As Americans send off their tax returns by Monday’s deadline, they don’t have to worry about their neighbors knowing how much they earned or paid. But for a while in the 1920s, everybody’s tax payments were public records for all to see. And the richest Americans were not happy about it.

One goal of the 1924 tax publicity law was to show whether wealthy Americans and large corporations were paying their fair share of taxes. Newspapers published big stories on the first release of tax payments. Oil heir John D. Rockefeller Jr. was America’s biggest taxpayer, with a tax bill of $7,435,160.41, equal to about $123 million now. Next was automaker Henry Ford, who paid $2,467,400.10, or $41 million today. Douglas Fairbanks and Gloria Swanson were the highest-paying movie stars. Incomes weren’t disclosed, though they could be roughly inferred.

The Big Reveal was short-lived. In 1926, Republican President Calvin Coolidge, under pressure from rich taxpayers, got Congress to end the public tax payments.

President Joe Biden, in his fiscal 2023 budget, is proposing a “Billionaire Minimum Income Tax” of 20% on households with more than $100 million in both income and “unrealized gains.” The proposal wouldn’t make tax payments public but seeks to adjust a “tax code that results in America’s wealthiest households paying a lower tax rate than working families,” the White House said. Critics contend the plan would hurt long-term investments.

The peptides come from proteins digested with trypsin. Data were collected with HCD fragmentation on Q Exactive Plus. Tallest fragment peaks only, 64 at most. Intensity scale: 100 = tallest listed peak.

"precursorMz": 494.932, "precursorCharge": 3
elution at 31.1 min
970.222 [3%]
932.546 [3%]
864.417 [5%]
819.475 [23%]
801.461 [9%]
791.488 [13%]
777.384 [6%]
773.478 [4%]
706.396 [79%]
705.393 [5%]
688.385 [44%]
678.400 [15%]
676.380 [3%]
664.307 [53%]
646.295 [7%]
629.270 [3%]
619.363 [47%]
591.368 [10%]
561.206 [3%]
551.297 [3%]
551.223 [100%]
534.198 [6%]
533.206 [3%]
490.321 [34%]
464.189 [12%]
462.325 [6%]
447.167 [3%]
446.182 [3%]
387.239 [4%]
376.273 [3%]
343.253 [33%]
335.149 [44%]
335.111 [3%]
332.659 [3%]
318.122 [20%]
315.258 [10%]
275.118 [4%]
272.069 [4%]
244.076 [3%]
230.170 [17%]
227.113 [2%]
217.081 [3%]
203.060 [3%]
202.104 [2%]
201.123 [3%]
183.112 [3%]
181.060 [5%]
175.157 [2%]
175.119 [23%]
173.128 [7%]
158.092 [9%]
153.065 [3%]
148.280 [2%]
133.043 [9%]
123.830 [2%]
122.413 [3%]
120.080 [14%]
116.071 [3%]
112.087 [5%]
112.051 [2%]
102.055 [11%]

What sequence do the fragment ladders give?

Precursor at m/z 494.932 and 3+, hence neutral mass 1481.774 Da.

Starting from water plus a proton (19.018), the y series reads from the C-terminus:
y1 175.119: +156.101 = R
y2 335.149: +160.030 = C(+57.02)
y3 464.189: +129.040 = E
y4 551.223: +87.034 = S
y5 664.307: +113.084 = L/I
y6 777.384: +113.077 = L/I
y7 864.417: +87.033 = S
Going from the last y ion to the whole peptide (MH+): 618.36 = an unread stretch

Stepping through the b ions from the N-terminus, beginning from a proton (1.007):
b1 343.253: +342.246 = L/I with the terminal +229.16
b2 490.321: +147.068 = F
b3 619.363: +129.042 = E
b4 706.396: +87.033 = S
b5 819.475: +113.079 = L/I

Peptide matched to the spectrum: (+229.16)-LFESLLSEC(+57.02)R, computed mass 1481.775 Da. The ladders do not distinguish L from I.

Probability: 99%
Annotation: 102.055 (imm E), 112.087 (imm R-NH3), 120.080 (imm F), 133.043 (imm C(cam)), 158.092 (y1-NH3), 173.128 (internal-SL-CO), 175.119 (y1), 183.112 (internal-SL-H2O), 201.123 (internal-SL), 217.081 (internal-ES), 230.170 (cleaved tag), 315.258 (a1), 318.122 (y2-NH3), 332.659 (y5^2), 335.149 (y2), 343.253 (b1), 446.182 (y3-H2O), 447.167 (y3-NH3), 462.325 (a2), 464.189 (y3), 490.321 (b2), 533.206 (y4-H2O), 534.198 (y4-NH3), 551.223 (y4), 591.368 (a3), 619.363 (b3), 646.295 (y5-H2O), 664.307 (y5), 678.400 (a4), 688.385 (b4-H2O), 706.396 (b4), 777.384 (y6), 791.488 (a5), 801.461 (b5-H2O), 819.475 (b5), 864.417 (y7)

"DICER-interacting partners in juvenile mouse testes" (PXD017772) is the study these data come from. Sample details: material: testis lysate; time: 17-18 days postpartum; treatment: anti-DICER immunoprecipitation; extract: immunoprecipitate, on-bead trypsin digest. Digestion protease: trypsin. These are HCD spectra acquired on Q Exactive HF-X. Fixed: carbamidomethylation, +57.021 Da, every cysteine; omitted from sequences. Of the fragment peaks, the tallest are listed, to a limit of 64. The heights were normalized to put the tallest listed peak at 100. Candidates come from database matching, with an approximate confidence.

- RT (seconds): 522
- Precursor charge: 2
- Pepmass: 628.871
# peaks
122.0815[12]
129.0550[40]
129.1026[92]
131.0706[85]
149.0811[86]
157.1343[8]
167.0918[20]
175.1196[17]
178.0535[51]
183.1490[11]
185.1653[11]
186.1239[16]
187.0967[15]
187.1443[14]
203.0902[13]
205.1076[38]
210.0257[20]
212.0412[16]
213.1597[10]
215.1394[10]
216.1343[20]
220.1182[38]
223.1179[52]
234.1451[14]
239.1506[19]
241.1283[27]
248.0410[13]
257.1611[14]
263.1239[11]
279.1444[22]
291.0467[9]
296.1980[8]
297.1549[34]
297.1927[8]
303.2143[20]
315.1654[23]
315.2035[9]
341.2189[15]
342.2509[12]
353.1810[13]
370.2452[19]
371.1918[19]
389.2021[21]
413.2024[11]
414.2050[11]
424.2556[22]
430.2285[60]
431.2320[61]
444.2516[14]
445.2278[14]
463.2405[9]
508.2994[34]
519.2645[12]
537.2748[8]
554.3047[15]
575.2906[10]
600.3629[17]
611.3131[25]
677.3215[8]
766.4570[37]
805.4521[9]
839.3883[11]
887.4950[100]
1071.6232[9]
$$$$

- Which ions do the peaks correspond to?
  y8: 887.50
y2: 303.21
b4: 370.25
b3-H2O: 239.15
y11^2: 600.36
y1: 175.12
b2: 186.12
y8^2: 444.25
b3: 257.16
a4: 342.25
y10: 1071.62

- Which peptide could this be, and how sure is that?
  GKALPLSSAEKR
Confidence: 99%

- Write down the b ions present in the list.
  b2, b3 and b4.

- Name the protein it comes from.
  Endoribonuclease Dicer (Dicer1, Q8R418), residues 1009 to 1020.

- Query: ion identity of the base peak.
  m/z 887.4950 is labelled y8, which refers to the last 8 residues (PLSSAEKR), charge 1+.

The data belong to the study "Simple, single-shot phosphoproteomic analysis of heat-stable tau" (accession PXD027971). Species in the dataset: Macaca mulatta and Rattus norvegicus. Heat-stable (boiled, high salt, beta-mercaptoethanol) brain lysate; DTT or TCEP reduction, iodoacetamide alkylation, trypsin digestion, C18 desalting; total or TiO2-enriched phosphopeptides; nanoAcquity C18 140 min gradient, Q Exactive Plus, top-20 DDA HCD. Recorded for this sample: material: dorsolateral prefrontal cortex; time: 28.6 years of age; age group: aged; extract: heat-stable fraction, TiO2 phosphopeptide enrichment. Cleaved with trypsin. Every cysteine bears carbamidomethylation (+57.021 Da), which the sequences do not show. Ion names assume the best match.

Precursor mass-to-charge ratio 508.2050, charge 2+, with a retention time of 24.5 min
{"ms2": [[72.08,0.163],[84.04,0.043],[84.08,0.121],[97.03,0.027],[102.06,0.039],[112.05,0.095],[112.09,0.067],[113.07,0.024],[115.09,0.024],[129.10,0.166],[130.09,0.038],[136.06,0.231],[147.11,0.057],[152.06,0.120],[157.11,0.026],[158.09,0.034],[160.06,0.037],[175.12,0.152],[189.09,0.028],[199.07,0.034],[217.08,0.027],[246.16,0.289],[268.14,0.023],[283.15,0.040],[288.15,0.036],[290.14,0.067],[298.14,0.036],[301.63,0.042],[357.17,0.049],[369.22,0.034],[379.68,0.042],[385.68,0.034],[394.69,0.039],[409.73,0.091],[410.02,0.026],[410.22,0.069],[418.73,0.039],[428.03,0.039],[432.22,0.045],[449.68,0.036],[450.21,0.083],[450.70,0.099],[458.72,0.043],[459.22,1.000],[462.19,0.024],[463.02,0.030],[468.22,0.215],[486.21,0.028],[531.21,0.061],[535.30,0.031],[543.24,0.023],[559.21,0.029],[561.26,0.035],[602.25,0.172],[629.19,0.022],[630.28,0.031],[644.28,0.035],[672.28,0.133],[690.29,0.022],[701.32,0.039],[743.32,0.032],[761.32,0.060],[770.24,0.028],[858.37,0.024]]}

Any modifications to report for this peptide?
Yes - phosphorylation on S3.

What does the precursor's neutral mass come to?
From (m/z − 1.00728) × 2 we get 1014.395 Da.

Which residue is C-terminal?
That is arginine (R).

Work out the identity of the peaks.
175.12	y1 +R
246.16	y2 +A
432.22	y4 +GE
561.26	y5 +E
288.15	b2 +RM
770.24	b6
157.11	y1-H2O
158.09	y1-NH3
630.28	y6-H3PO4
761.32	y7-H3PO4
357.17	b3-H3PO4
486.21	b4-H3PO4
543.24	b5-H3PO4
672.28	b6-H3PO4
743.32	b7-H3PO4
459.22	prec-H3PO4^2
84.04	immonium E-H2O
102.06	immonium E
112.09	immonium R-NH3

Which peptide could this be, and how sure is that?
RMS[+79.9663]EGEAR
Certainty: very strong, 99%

FILE – A W-4 form on Feb. 5, 2020, in New York. Monday is Tax Day, the federal deadline for individual tax filing and payments. The IRS will receive tens of millions of filings electronically and through paper forms. (AP Photo/Patrick Sison, File) WX215 WX215

Tax payments were secret after the modern federal income tax was established in 1913. But in the early 1920s, reformers began calling for disclosure, as former President Benjamin Harrison, a Republican, had urged in an 1898 speech on the “Obligation of Wealth.”


“Each citizen has a personal interest in the tax return of his neighbor,” Harrison said. “We are members of a great partnership, and it is the right of each to know what every other member is contributing to the partnership, and what he is taking from it.”

In 1924, Coolidge and Treasury Secretary Andrew Mellon, of the ultrawealthy Pittsburgh banking family, got the Republican Congress to cut the top individual tax rate from 58% to 46%. In return, progressive senators, including some Republicans, won a provision to make all federal tax payments public, arguing that this would deter tax dodgers.

That fall, the Internal Revenue Service’s first release of tax payments for 1923 made headlines across the country. Mellon, who had vigorously opposed public release, was reported to have paid $1,178,988 in taxes, equal to $19 million today. Railroad magnate Frederick Vanderbilt paid $800,000 in taxes, equal to $13 million now. Papers also published long lists of payments by local, ordinary taxpayers.

The annual disclosures revealed that, as now, the ultrarich often paid relatively low tax rates after taking legal write-offs. In 1924, Chicago chewing-gum king William Wrigley Jr.’s taxes plummeted to $2,681, or about $44,000 today, from $865,815 in 1923, or $14 million now. Wrigley’s representatives said he had “written off certain losses of the last 10 years,” the Chicago Tribune reported.